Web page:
A Charmed Life
Chapter 7: This Is The End, Beautiful Friend, The End
Copyright© 2016 by The Outsider
24 August 1986 - West Ware Road, Enfield, Massachusetts
Jeff and Pauline sat at the breakfast table, each lost in their thoughts while they ate. They were holding each other’s hand, desperate to maintain contact; they were willing to struggle through eating one-handed to do so. Today was the day that they would say goodbye to each other, ending their relationship of eighteen months. Neither was under the impression that the goodbye would be easy.
Pauline’s new environment at college would bring new opportunities and experiences. Jeff would share in none of those things since he would be a high school senior. They’d agreed to remain friends, but neither was taking any comfort in that today.
Marisa watched the young couple with sorrow. She was amazed that she’d allowed Pauline to sleep over for the couple’s final night together; Marisa knew full well what happened behind Jeff’s door last night. All four parents admitted to one another that the couple was being mature and thoughtful about the impending separation. Their request wasn’t that outrageous.
Pauline had been good for Jeff, a good first girlfriend. And good first, well, other experience. No parent wanted to think about that part of their child’s development, but she admitted that they’d handled being caught in flagrante delicto last year with maturity. Marisa worried about how her son would handle the coming days.
Breakfast ended all too soon. Pauline gathered her things; it was time for her to head home. She said goodbye to the rest of the Knox family before Jeff walked her out to her car; his family remained inside to give the teenagers some privacy. The couple walked out to her car. Pauline embraced Jeff and began sobbing; Jeff couldn’t keep a dry eye himself. They held their embrace for some time before either spoke.
“Thank you, Pauline,” Jeff whispered. “Thank you for letting me be your boyfriend. Thank you for giving me a chance.”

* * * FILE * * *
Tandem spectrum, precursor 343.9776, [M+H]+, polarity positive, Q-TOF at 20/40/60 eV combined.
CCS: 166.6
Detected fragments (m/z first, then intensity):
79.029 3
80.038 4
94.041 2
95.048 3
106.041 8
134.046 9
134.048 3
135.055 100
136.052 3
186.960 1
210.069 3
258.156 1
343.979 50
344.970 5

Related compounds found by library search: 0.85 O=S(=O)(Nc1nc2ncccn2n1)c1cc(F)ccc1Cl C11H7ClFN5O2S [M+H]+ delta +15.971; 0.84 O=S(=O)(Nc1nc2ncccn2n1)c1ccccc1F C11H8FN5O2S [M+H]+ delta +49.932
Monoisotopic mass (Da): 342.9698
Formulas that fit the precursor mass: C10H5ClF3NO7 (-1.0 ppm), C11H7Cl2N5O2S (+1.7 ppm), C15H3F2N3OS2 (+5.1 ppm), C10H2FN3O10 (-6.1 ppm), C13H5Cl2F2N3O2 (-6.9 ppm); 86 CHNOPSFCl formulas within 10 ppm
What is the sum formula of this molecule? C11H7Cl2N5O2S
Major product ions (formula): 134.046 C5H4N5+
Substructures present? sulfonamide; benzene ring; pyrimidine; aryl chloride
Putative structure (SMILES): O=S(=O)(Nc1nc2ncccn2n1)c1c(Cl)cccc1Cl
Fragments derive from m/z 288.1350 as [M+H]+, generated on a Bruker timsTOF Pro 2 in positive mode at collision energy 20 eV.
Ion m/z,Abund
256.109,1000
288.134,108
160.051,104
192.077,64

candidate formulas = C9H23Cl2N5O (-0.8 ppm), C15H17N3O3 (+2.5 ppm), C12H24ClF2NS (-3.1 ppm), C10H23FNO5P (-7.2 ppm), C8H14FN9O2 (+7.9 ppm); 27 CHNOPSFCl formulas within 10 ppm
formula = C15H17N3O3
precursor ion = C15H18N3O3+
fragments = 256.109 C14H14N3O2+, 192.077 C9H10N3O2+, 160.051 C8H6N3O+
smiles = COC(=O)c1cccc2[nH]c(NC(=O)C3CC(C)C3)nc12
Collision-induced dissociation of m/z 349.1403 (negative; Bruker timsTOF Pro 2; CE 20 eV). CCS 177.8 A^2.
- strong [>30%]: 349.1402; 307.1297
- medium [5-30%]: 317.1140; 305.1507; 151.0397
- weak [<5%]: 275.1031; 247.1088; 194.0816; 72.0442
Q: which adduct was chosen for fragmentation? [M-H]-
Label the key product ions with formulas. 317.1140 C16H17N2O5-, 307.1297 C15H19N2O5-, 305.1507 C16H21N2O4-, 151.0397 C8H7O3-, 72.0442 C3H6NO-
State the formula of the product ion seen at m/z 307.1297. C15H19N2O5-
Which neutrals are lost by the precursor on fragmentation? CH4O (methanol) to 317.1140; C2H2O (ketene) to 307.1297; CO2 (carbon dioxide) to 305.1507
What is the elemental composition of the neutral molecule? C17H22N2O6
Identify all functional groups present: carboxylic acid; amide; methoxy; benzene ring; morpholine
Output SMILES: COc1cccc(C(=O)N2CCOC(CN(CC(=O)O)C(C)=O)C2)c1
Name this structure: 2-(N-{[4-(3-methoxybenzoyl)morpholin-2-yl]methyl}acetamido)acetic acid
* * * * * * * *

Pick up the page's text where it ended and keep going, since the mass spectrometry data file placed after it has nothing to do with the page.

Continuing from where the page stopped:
“Thank you, Jeff,” she sniffed. “Thank you for making my choice last year seem like a complete no-brainer. This past year and a half has been the best I ever could have asked for. I’ll compare how anyone else treats me from now on to how you treated me. Don’t become a recluse this year, okay? Have some fun, it’s your senior year.” She paused, the old, familiar twinkle of mischief returning to her sad eyes. “Don’t forget, I’ve got a very loyal spy in the Class of 1988 watching you.”
He had to chuckle. “Don’t hit my sister up for too much information,” he grinned despite the pain of impending loss.
Pauline nodded and her demeanor changed back to serious. “Be well, Jeff. I’ll never forget you.”
“Be well, Pauline.” The two kissed one last time. When the kiss ended, tears were streaking down Pauline’s face as she got into her car; Jeff forced back his own tears. Pauline backed her car down the driveway and Jeff walked down it as she did so. He watched her drive away with a hole in his heart. He stood looking after her for a long time. He turned when he felt his mother’s hand on his arm.
“Jeff? Are you going to be okay?” she asked.
“Eventually, Mom,” he said, turning back to the direction Pauline had gone. “I’m going to change and go for a run. Maybe channel these emotions into something useful today.” He made his way back to the house to get ready.